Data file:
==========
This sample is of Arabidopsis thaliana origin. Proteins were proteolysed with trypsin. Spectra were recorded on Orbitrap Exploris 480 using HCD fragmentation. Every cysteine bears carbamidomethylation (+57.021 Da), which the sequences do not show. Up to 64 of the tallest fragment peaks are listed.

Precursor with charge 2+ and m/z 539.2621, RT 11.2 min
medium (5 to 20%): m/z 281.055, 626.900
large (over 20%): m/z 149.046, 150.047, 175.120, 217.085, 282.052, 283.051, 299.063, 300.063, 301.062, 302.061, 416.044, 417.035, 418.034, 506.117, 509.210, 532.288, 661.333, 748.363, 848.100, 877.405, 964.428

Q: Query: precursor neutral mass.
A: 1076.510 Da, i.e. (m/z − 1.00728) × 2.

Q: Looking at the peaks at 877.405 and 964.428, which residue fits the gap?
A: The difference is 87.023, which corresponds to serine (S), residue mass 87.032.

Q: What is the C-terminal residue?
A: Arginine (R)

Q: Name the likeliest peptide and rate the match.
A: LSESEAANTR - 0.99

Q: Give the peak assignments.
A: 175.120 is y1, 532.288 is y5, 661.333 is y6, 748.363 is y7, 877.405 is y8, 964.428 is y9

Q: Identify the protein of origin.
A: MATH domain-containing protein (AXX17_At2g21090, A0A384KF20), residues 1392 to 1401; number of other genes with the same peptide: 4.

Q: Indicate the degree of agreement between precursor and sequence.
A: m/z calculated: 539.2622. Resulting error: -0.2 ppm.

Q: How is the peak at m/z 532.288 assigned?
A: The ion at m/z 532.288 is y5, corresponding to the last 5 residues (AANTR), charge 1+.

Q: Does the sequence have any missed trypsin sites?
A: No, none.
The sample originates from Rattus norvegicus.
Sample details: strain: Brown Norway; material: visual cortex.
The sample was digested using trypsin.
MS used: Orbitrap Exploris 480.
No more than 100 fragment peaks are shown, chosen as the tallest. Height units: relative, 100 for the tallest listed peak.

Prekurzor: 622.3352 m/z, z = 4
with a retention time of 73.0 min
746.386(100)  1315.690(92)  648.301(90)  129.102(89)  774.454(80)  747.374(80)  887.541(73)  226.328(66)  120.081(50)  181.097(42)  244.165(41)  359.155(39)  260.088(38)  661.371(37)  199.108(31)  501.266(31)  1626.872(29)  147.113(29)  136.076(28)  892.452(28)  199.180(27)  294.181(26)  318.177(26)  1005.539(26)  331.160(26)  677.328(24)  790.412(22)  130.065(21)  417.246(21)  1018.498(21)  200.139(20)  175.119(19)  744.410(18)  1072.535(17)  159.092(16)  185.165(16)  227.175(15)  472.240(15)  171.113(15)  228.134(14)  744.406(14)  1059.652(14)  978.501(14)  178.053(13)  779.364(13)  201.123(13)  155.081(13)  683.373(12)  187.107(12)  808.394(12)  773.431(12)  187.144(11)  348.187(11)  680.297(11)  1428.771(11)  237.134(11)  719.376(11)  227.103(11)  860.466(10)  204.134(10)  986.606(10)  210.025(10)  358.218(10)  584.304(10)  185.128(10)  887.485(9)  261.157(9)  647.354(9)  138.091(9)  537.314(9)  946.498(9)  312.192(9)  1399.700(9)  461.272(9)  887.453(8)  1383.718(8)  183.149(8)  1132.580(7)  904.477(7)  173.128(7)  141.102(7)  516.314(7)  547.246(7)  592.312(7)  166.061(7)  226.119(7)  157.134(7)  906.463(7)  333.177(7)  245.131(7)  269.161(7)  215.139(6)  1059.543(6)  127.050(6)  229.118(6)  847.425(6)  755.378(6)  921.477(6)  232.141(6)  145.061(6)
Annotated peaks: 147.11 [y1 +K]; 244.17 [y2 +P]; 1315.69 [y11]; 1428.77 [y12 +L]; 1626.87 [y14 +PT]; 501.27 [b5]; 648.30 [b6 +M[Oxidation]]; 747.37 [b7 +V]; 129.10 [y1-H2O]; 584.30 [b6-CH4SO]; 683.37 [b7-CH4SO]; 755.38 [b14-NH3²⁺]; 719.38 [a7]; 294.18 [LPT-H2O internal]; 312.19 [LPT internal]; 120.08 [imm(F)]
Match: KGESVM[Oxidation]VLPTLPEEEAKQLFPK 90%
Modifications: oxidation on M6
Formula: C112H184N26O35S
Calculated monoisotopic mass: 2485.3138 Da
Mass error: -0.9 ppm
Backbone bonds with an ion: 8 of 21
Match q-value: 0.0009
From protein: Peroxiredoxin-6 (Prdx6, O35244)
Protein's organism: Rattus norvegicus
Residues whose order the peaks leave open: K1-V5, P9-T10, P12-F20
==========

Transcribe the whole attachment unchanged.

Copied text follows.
This sample is of Arabidopsis thaliana origin. Proteins were proteolysed with trypsin. Spectra were recorded on Orbitrap Exploris 480 using HCD fragmentation. Every cysteine bears carbamidomethylation (+57.021 Da), which the sequences do not show. Up to 64 of the tallest fragment peaks are listed.

Precursor with charge 2+ and m/z 539.2621, RT 11.2 min
medium (5 to 20%): m/z 281.055, 626.900
large (over 20%): m/z 149.046, 150.047, 175.120, 217.085, 282.052, 283.051, 299.063, 300.063, 301.062, 302.061, 416.044, 417.035, 418.034, 506.117, 509.210, 532.288, 661.333, 748.363, 848.100, 877.405, 964.428

Q: Query: precursor neutral mass.
A: 1076.510 Da, i.e. (m/z − 1.00728) × 2.

Q: Looking at the peaks at 877.405 and 964.428, which residue fits the gap?
A: The difference is 87.023, which corresponds to serine (S), residue mass 87.032.

Q: What is the C-terminal residue?
A: Arginine (R)

Q: Name the likeliest peptide and rate the match.
A: LSESEAANTR - 0.99

Q: Give the peak assignments.
A: 175.120 is y1, 532.288 is y5, 661.333 is y6, 748.363 is y7, 877.405 is y8, 964.428 is y9

Q: Identify the protein of origin.
A: MATH domain-containing protein (AXX17_At2g21090, A0A384KF20), residues 1392 to 1401; number of other genes with the same peptide: 4.

Q: Indicate the degree of agreement between precursor and sequence.
A: m/z calculated: 539.2622. Resulting error: -0.2 ppm.

Q: How is the peak at m/z 532.288 assigned?
A: The ion at m/z 532.288 is y5, corresponding to the last 5 residues (AANTR), charge 1+.

Q: Does the sequence have any missed trypsin sites?
A: No, none.
The sample originates from Rattus norvegicus.
Sample details: strain: Brown Norway; material: visual cortex.
The sample was digested using trypsin.
MS used: Orbitrap Exploris 480.
No more than 100 fragment peaks are shown, chosen as the tallest. Height units: relative, 100 for the tallest listed peak.

Prekurzor: 622.3352 m/z, z = 4
with a retention time of 73.0 min
746.386(100)  1315.690(92)  648.301(90)  129.102(89)  774.454(80)  747.374(80)  887.541(73)  226.328(66)  120.081(50)  181.097(42)  244.165(41)  359.155(39)  260.088(38)  661.371(37)  199.108(31)  501.266(31)  1626.872(29)  147.113(29)  136.076(28)  892.452(28)  199.180(27)  294.181(26)  318.177(26)  1005.539(26)  331.160(26)  677.328(24)  790.412(22)  130.065(21)  417.246(21)  1018.498(21)  200.139(20)  175.119(19)  744.410(18)  1072.535(17)  159.092(16)  185.165(16)  227.175(15)  472.240(15)  171.113(15)  228.134(14)  744.406(14)  1059.652(14)  978.501(14)  178.053(13)  779.364(13)  201.123(13)  155.081(13)  683.373(12)  187.107(12)  808.394(12)  773.431(12)  187.144(11)  348.187(11)  680.297(11)  1428.771(11)  237.134(11)  719.376(11)  227.103(11)  860.466(10)  204.134(10)  986.606(10)  210.025(10)  358.218(10)  584.304(10)  185.128(10)  887.485(9)  261.157(9)  647.354(9)  138.091(9)  537.314(9)  946.498(9)  312.192(9)  1399.700(9)  461.272(9)  887.453(8)  1383.718(8)  183.149(8)  1132.580(7)  904.477(7)  173.128(7)  141.102(7)  516.314(7)  547.246(7)  592.312(7)  166.061(7)  226.119(7)  157.134(7)  906.463(7)  333.177(7)  245.131(7)  269.161(7)  215.139(6)  1059.543(6)  127.050(6)  229.118(6)  847.425(6)  755.378(6)  921.477(6)  232.141(6)  145.061(6)
Annotated peaks: 147.11 [y1 +K]; 244.17 [y2 +P]; 1315.69 [y11]; 1428.77 [y12 +L]; 1626.87 [y14 +PT]; 501.27 [b5]; 648.30 [b6 +M[Oxidation]]; 747.37 [b7 +V]; 129.10 [y1-H2O]; 584.30 [b6-CH4SO]; 683.37 [b7-CH4SO]; 755.38 [b14-NH3²⁺]; 719.38 [a7]; 294.18 [LPT-H2O internal]; 312.19 [LPT internal]; 120.08 [imm(F)]
Match: KGESVM[Oxidation]VLPTLPEEEAKQLFPK 90%
Modifications: oxidation on M6
Formula: C112H184N26O35S
Calculated monoisotopic mass: 2485.3138 Da
Mass error: -0.9 ppm
Backbone bonds with an ion: 8 of 21
Match q-value: 0.0009
From protein: Peroxiredoxin-6 (Prdx6, O35244)
Protein's organism: Rattus norvegicus
Residues whose order the peaks leave open: K1-V5, P9-T10, P12-F20